4to., pp. xxiv, 98, with a 16-page subscribers’ list; ownership inscription of Juliana Maria Bridget Waddington (a subscriber), dated 14 Feb. 1797, with a manuscript poem by her husband Robert Waddington on the last text-leaf and terminal blank (soiled and dusty, laid down); modern boards.
US $636 €515
First edition, a curious collection of occasional verse with a flippant introduction and a contents list with ‘Friendly criticisms’ on the poems: ‘Epistle to Mr. Burke … Long and dull’, ‘The New System … Stupid’, ‘A Doggerel Ode to the Revolution Society … Answers to the title.’
The ‘Epistle’ to Burke (‘Foe to wild anarchy, fair freedom’s friend’) takes the Reflections as its subject and rails against ‘rancourous Paine’. In ‘Damn’d Polite’, Stewart lightly satirises a young lady’s habit of always arriving late, while in the ‘Epilogue for Mrs. Bellamy’, the actress George Anne Bellamy (see Highfill, Burnim and Langhans, II, 6-20) apologises for her wayward drifting between various lovers.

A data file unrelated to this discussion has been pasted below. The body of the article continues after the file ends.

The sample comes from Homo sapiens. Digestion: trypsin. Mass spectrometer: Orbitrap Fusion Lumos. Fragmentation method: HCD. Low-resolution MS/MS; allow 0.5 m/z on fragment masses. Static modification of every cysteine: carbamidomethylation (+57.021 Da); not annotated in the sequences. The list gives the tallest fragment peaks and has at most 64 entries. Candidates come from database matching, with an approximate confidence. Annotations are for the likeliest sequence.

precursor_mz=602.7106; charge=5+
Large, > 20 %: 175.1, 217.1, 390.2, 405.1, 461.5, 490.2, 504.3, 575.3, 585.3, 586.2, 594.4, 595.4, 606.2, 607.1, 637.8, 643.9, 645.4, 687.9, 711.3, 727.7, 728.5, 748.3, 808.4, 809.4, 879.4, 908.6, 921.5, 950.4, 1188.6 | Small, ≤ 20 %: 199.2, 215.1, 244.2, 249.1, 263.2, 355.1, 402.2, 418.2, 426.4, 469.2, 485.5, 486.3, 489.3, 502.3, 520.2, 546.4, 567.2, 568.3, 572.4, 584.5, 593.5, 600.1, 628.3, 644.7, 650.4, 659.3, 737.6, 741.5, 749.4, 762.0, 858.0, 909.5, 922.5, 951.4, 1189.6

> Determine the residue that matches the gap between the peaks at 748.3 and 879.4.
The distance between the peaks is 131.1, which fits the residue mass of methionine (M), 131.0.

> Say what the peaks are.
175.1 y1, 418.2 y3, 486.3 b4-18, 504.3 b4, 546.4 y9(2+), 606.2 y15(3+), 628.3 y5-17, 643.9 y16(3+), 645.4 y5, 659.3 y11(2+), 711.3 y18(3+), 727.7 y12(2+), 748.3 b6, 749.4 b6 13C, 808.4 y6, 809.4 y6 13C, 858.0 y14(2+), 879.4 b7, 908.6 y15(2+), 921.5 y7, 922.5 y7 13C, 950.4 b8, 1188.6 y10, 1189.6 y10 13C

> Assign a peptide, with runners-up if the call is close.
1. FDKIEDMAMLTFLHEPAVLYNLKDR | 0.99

Subscribers to the volume included Burke, Pitt, Fuseli, and Young. Another subscriber, ‘Mrs. Waddington’, has signed this copy, and ‘R W’, presumably her husband, the Rev. R. Waddington, also a subscriber, has provided a manuscript poem ‘To Mr. Stewart, on reading the above Verses to Mr Burke’, in reply to Stewart’s poem ‘To Mr Burke, on the Loss of his Son’.
Jackson, Annals of English Verse p. 216; not in Johnson, Provincial Poetry.
You may also be interested in...
COLLUTHUS, of Lycopolis.
The Rape of Helen. Translated from the Greek ... And illustrated with the Notes of Michael Nicander. To which is prefix’d a Fragment of the Author’s Life, from Suidas.
First and only edition, rare, of this translation of Collothus’s Rape of Helen (Αρπαγη Ελενης), ‘a short and charming miniature epic’ (Cambridge Companion to the Epic) written in the late fifth century in Egypt in 392 hexameters.
The Village Minstrel, and other Poems …
First edition of Clare’s second book of poetry. Published the year after Poems descriptive of rural Life and Scenery (1820), it met with further success, owing in part to public curiosity about the Northamptonshire peasant. A biographical sketch in the Introduction helped to satisfy that curiosity. The title poem is autobiographical, and there are sixty sonnets in volume II.